SHARE

New Environmental Protection Agency (EPA) rules regarding water pollution, from power plants, have been established that will control the amount of toxic heavy metal pollution power plants can dump into Mercer County waterways.

Electric power plants without cooling towers, like the Mercer Generating Station in Trenton, are one of the largest sources of toxic water pollution in the country and dump toxic metals like arsenic, boron, cadmium, mercury, and selenium into the water. Two years ago, the Sierra Club, along with a coalition of environmental and clean water groups, released a report on the importance of the EPA setting strict standards that limit toxic water pollution from these plants.

“Everyone knows there is air pollution coming from these plants, but they are also main contributors to water pollution. It’s important that we are regulating toxins in the water, especially due to the number of power plants in New Jersey. The water pollution from plants, like the Mercer Generating Station, threatens health, drinking water, and recreation opportunities,” said Jeff Tittel, Director of the New Jersey Sierra Club. “The Environmental Protection Agency limits on these toxins in our water will prevent children from getting sick, ensure our water is safe to drink and our fish safe to eat, and save lives.”

Coal plants are also source of toxic water pollution nationally, and New Jersey is no exception with PSEG’s Mercer Generating Station. Mercer Generating Station is one of the largest sources of water pollution. This plant is located above water supply intakes for both New Jersey and Pennsylvania. The chemicals from the plant’s smoke stacks are deposited in marshes and waterways.  Nitrous oxide from the plant contaminates the river and marsh, creating eutrophication problems causing algal growth, dissolved oxygen levels to drop and other water quality issues.  Mercury emissions from the plant enter the food chain putting local health at risk and impairing the river. There still may be some coal ash on site as well. The DEP has not released new water discharge permits for Mercer that require cooling towers, allowing them to continue discharging thermal pollution, killing millions of fish and aquatic organisms a year, including endangered sturgeon.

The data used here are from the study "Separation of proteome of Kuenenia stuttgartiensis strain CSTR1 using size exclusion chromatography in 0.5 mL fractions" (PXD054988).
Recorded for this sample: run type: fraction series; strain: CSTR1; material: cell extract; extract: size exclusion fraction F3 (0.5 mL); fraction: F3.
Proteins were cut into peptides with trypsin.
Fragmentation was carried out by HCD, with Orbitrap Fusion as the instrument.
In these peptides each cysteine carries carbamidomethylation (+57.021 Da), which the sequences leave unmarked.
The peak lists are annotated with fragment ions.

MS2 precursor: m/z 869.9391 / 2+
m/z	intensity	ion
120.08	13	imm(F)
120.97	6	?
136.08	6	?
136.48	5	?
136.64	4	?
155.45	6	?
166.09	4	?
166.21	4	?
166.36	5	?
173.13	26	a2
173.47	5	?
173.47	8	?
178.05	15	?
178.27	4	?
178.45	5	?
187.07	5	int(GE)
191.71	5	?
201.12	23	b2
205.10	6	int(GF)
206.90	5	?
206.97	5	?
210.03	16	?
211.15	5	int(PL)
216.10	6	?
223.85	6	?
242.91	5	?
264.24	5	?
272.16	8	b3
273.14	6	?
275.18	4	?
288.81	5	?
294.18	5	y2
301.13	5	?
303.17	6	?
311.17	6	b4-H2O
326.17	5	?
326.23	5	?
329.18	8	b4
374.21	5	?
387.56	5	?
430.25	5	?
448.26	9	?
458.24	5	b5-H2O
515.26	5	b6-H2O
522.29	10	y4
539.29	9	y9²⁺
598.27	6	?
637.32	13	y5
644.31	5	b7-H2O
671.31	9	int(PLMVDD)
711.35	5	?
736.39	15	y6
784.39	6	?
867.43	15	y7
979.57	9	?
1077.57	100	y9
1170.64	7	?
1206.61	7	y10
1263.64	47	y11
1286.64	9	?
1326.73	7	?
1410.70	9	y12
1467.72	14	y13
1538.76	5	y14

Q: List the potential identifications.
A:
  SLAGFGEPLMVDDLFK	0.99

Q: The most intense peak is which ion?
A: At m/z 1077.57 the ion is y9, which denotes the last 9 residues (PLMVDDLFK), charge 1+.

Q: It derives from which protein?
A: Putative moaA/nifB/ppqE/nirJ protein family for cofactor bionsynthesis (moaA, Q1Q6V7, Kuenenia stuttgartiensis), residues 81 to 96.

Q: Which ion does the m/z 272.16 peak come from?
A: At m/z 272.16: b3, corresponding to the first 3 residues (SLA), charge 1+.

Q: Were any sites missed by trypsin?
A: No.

“People don’t understand that the emissions from power plants are just as big a threat to our water as they are to our air. In their water discharge, the plants pollute our waterways with toxic chemicals such as arsenic, boron, cadmium, mercury, and selenium,” said Jeff Tittel. “The DEP isn’t doing their job to stop the Mercer plant from their superheated pollution dumping by requiring cooling towers. The EPA’s new standards are the first real step to try and protect our waterways from pollution from plants like these.”

Existing guidelines written to limit toxics discharged from power plants do not cover many of the worst pollutants, explained Sierra Club representatives, and have not been updated in more than 30 years. In April 2013, the Environmental Protection Agency first proposed these national standards for toxics dumped into waterways from coal plants. The Sierra Club has supported these strong “effluent limitation guidelines” that will limit the amount of toxic chemicals that are dumped into waterways.  These standards will also require all power plants to monitor and report the amount of toxics dumped into our water, giving us detailed information for the first time about the types and amounts of dangerous chemicals in our water.

“Limiting the amount of toxics in our water from power plants through these standards will save lives, protect our health, and ensure our water is safe to drink and our fish safe to eat. The EPA’s effluent limitation standards will help to protect our water supply and environment from these dangerous chemicals being released from plants like the Mercer Generating Station,” said Jeff Tittel, Director of the New Jersey Sierra Club.

 

 

SHARE
Previous articleGarage Fire on Van Dyke Road in Hopewell Township
Next articleLawrence Hopewell Trail to Host Trail and Treat Ride for Children
Mary Galioto
Mary Galioto is the founder, publisher and editor of MercerMe. Originally from Brooklyn, Mary has progressively moved deeper and deeper into New Jersey, settling in the heart of the state: Mercer County. Formerly the author of an embarrassingly informal blog, Mary is a lifelong writer and asker of questions and was even mentioned, albeit briefly, in the New York Times and Washington Post. She holds a bachelor’s degree in English from SUNY Binghamton and a Juris Doctorate from Seton Hall Law School. In her free time, Mary fills her life with excessive self-reflection, creative endeavors, and photographing mushrooms. Mary also works as the PR Coordinator at the Hopewell Valley Arts Council, serves on the volunteer Board of Trustees of the Lawrence Hopewell Trail (LHT), holds a seat on the Hopewell Borough Board of Health, and is a member of the Hopewell Valley Municipal Alliance.

LEAVE A REPLY

This site uses Akismet to reduce spam. Learn how your comment data is processed.